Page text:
cooks and chefs

Shuvo shokal from colourful Dhaka,

     Special Foodie Edition

It’s been no surprise to either of us to discover the fact that Bangladeshis take their food seriously. Shortages of said substances usually do wonders in galvanising the thoughts on the subject, eh what? But, most people here are not starving. Not even the stray cats and dogs are emaciated.

     Most of the sub-continent is lacking a middle class who worry overly about the culinary experience but like their Indian counterparts they concern themselves with ensuring that the occasion is celebrated in some way. Whilst not generally characterised as a fine dining experience, there is  a genuinely broad offering and much of it with a peculiarly Bangladeshi flavour (pardon the pun). In the six weeks we’ve been here, we’ve tasted some sumptuous food and dined in quite a variety of restaurants as well as tasted the ubiquitous street food.

fruit sculptures

   At restaurants the wait staff hover just a little bit too close but their proximity is borne of a genuine desire to help one enjoy the meal. The cooks and chefs are invariably proud of their craft and grateful for any positive feedback (and always eager to share such acknowledgement with their confreres). At school the vast team of cooks and chefs are very proud of their work. One chef – Amale – is known for his sculptures of fruit and vegetables.

street food

Street food is cooked, sold and eaten on the spot. In fact, it’s certain true that some locals eat nothing else. Among the hand-held delicacies are shingaras, a bit like small vegetable somosas. Fuchkas are the most revered local delicacy but neither Linda nor I have quite developed a taste for these yet.
    Perhaps the outstanding feature of the local cuisine is the sweets. Linda has become very partial to these. There’s a wide variety with many different names but suffice to relate, they are very agreeable.

Bangladeshi beer

    Last week we were able to sample a locally-made beer (!?!). It’s called Hunter (?). It was good enough for yours truly to have a second but probably should be taken in moderation. It reminded me somewhat of Johnson’s famous dog which walked on its hind legs: It’s not so much a surprise to see it done badly, but a bigger surprise to see it done at all.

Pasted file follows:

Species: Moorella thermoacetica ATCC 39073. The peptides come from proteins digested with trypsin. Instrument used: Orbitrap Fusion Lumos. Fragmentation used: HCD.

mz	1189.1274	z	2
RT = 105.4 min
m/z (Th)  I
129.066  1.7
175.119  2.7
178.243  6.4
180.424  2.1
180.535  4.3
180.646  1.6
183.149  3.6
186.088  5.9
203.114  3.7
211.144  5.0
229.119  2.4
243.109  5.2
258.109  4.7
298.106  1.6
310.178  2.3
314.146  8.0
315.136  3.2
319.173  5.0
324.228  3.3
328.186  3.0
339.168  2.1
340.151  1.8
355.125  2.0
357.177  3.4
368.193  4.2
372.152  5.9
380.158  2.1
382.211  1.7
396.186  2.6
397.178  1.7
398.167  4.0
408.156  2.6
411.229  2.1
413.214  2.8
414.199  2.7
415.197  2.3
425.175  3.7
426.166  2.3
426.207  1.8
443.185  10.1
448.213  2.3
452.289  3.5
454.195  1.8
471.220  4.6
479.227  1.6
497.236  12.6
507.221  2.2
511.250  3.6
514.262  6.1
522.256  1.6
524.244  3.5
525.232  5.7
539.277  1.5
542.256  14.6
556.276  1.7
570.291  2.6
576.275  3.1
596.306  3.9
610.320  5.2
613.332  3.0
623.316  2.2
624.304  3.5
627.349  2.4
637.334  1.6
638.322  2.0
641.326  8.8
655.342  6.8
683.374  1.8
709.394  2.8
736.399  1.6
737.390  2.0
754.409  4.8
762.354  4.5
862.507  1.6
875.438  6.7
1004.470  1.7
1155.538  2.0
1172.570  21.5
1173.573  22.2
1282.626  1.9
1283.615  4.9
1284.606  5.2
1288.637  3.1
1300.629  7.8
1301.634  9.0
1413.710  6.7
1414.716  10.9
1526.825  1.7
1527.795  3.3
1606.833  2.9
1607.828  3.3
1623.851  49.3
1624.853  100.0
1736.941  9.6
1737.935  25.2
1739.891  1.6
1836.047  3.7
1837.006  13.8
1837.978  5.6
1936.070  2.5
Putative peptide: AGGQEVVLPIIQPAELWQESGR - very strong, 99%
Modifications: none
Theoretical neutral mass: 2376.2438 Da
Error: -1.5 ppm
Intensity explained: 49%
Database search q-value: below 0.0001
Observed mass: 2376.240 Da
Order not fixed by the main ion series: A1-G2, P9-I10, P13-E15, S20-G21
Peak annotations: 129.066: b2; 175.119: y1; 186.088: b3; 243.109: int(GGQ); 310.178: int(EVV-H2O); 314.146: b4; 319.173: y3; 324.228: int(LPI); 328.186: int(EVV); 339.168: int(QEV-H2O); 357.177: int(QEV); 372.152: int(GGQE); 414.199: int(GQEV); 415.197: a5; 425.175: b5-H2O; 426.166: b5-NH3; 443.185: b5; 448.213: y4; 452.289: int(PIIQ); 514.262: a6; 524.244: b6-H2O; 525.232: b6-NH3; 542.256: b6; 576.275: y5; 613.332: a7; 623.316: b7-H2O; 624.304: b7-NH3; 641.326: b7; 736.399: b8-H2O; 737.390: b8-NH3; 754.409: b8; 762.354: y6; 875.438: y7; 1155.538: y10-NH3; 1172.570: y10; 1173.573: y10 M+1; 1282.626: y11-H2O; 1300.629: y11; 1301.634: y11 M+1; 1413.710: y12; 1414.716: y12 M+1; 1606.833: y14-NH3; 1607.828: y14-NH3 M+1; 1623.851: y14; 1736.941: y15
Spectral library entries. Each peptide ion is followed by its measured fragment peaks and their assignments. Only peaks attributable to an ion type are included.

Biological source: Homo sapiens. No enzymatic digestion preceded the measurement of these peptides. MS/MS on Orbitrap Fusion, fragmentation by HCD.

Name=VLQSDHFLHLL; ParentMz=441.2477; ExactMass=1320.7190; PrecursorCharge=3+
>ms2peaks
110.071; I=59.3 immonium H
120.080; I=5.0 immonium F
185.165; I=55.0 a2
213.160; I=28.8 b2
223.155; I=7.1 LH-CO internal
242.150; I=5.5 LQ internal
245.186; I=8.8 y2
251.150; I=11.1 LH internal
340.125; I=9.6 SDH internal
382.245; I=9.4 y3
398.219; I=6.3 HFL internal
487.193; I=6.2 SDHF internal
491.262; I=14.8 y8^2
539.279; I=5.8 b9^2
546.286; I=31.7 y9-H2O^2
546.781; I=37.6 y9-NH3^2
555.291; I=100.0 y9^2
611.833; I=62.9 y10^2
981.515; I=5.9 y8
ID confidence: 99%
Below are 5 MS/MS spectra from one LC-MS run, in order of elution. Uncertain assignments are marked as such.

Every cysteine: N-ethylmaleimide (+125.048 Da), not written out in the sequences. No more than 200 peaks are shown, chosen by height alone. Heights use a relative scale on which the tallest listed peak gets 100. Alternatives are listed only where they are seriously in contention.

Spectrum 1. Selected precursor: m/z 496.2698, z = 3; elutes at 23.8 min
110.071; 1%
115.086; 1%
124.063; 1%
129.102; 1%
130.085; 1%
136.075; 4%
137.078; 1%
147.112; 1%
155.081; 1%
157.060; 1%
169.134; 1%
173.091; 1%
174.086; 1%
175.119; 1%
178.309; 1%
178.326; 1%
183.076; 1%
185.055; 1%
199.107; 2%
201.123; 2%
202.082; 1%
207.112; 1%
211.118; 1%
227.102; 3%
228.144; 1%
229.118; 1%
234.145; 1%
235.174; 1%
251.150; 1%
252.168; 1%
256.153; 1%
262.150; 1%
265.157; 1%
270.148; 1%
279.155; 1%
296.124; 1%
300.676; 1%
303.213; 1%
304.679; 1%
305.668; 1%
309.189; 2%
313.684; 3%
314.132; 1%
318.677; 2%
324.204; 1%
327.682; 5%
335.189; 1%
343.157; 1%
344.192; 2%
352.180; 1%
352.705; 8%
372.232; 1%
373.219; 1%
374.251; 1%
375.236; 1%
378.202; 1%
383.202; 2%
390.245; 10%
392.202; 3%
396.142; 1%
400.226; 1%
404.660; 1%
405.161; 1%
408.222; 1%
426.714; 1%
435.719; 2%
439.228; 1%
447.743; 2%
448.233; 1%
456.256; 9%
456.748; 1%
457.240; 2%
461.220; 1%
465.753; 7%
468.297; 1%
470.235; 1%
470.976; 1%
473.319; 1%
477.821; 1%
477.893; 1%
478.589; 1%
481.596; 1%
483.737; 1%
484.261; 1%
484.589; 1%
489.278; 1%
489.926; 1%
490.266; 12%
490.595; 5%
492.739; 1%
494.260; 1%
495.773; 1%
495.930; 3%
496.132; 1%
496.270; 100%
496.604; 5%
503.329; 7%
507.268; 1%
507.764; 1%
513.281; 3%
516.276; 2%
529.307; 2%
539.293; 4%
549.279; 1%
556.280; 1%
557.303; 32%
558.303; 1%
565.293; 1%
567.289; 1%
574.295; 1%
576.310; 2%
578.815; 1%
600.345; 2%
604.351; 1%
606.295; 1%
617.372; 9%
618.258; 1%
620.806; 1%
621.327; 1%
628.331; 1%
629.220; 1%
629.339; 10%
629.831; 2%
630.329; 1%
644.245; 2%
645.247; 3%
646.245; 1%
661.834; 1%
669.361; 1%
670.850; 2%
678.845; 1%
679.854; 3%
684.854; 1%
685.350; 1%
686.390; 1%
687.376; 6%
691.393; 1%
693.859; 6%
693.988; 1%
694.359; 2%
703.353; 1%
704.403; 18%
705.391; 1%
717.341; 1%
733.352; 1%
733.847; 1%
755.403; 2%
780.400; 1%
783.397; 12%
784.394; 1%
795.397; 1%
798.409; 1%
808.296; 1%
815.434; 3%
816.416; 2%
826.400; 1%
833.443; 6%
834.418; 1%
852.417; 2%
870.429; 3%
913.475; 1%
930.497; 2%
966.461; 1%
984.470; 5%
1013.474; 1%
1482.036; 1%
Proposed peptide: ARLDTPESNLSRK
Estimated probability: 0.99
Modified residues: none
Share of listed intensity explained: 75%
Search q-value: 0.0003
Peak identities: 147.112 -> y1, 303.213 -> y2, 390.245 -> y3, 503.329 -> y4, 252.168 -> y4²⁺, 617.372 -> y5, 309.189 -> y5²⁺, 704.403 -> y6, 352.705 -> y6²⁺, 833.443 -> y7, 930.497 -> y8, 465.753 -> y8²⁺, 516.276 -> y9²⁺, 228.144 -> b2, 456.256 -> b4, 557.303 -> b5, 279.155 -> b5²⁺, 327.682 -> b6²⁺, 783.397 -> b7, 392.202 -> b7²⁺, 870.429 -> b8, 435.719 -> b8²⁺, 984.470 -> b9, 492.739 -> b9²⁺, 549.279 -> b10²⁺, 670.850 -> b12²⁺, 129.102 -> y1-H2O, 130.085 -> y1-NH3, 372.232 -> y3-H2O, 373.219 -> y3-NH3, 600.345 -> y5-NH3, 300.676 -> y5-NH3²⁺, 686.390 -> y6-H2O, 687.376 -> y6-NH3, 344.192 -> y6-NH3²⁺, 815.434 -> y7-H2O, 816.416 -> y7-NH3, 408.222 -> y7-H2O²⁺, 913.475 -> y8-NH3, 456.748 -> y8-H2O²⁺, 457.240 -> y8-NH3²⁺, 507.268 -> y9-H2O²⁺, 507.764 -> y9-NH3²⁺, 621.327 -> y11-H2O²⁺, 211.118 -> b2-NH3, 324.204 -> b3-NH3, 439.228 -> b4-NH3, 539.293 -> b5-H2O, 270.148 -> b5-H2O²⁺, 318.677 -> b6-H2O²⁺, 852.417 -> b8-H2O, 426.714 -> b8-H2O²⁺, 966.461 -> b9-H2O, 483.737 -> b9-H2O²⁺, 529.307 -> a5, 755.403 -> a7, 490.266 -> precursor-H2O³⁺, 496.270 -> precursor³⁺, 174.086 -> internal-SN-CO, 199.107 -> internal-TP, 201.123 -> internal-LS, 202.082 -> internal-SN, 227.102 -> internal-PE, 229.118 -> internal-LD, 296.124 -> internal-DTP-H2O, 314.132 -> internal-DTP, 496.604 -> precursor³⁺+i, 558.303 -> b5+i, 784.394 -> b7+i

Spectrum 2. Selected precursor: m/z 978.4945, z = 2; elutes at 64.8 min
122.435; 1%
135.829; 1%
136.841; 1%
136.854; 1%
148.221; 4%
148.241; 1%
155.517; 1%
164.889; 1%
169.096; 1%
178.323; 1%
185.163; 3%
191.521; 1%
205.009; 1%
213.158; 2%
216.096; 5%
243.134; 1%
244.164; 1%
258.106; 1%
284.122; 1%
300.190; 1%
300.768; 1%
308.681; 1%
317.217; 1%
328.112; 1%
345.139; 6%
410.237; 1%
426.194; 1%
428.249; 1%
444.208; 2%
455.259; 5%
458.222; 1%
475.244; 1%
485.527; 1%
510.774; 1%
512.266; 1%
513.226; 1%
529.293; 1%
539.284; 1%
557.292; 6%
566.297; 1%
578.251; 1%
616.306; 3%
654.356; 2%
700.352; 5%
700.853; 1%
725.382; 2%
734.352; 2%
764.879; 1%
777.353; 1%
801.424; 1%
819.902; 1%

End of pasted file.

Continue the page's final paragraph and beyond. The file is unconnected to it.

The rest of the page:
dining out in Dhaka

    This is the land of lateral thinking when it comes to food. Restaurants sometimes occupy several floors of the same building. It’s not uncommon to be seated at a restaurant only to have a number of dishes brought to the table on the expectation that you will send away what you don’t want. Or take the example at a local Bangla restaurant (curiously named Mag Pai). We sat down as a group of four, asked vaguely for chicken, lamb and rice – with no other detail – and awaited dishes resembling same. (They were delicious.) The lateral thinking is a pleasant new dimension to dining out. (Remember, the author of that experimental chain ‘Lentil as Anything’ in Melbourne is a Bangladeshi national.) Here they are not prone to the tawdry gimmickry we see so often in the west. 

          Everything here is reduced to the fundamentals, without it acting as a re-fuelling station for the humans. It’s refreshing to note that the reverence for the occasion has not transmogrified into the pretentiousness of the foodie sub-culture so well-known to us all. Needless to say, we are enjoying every morsel. 

    Sorry foodies, no recipes, and no, “Oh, what have you done with the sauce?” moments. This is as foodie as I get! 

  khoda hafez from Dhaka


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